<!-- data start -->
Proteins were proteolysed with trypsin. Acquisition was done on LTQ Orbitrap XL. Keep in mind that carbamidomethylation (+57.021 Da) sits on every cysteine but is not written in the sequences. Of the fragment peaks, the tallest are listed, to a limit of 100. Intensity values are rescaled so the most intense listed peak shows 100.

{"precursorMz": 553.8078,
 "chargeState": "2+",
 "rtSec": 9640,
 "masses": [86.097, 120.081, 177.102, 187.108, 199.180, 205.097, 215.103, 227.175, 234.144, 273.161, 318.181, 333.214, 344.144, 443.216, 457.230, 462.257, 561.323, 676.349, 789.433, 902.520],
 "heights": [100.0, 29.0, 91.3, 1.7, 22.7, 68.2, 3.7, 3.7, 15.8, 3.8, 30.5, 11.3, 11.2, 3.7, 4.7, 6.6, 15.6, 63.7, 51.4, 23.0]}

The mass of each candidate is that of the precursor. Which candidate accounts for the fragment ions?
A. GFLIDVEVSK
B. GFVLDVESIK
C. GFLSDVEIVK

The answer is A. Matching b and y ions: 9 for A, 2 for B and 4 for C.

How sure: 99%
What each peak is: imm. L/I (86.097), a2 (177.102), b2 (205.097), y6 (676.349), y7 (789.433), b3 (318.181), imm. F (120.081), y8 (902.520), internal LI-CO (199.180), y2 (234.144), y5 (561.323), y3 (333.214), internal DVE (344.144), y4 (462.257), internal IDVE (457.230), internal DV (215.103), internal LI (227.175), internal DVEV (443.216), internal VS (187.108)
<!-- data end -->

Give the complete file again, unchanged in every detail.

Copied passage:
Proteins were proteolysed with trypsin. Acquisition was done on LTQ Orbitrap XL. Keep in mind that carbamidomethylation (+57.021 Da) sits on every cysteine but is not written in the sequences. Of the fragment peaks, the tallest are listed, to a limit of 100. Intensity values are rescaled so the most intense listed peak shows 100.

{"precursorMz": 553.8078,
 "chargeState": "2+",
 "rtSec": 9640,
 "masses": [86.097, 120.081, 177.102, 187.108, 199.180, 205.097, 215.103, 227.175, 234.144, 273.161, 318.181, 333.214, 344.144, 443.216, 457.230, 462.257, 561.323, 676.349, 789.433, 902.520],
 "heights": [100.0, 29.0, 91.3, 1.7, 22.7, 68.2, 3.7, 3.7, 15.8, 3.8, 30.5, 11.3, 11.2, 3.7, 4.7, 6.6, 15.6, 63.7, 51.4, 23.0]}

The mass of each candidate is that of the precursor. Which candidate accounts for the fragment ions?
A. GFLIDVEVSK
B. GFVLDVESIK
C. GFLSDVEIVK

The answer is A. Matching b and y ions: 9 for A, 2 for B and 4 for C.

How sure: 99%
What each peak is: imm. L/I (86.097), a2 (177.102), b2 (205.097), y6 (676.349), y7 (789.433), b3 (318.181), imm. F (120.081), y8 (902.520), internal LI-CO (199.180), y2 (234.144), y5 (561.323), y3 (333.214), internal DVE (344.144), y4 (462.257), internal IDVE (457.230), internal DV (215.103), internal LI (227.175), internal DVEV (443.216), internal VS (187.108)